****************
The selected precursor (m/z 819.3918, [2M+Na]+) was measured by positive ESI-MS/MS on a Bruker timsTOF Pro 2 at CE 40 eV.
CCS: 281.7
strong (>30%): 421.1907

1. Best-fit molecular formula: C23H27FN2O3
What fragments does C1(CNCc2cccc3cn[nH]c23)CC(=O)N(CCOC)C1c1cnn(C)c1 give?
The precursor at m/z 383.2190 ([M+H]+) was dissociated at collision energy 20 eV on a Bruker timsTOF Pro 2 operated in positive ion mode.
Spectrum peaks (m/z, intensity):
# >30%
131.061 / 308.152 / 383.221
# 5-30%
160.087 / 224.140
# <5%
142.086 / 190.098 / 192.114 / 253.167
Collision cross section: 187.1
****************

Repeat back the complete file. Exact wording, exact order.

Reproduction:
The selected precursor (m/z 819.3918, [2M+Na]+) was measured by positive ESI-MS/MS on a Bruker timsTOF Pro 2 at CE 40 eV.
CCS: 281.7
strong (>30%): 421.1907

1. Best-fit molecular formula: C23H27FN2O3
What fragments does C1(CNCc2cccc3cn[nH]c23)CC(=O)N(CCOC)C1c1cnn(C)c1 give?
The precursor at m/z 383.2190 ([M+H]+) was dissociated at collision energy 20 eV on a Bruker timsTOF Pro 2 operated in positive ion mode.
Spectrum peaks (m/z, intensity):
# >30%
131.061 / 308.152 / 383.221
# 5-30%
160.087 / 224.140
# <5%
142.086 / 190.098 / 192.114 / 253.167
Collision cross section: 187.1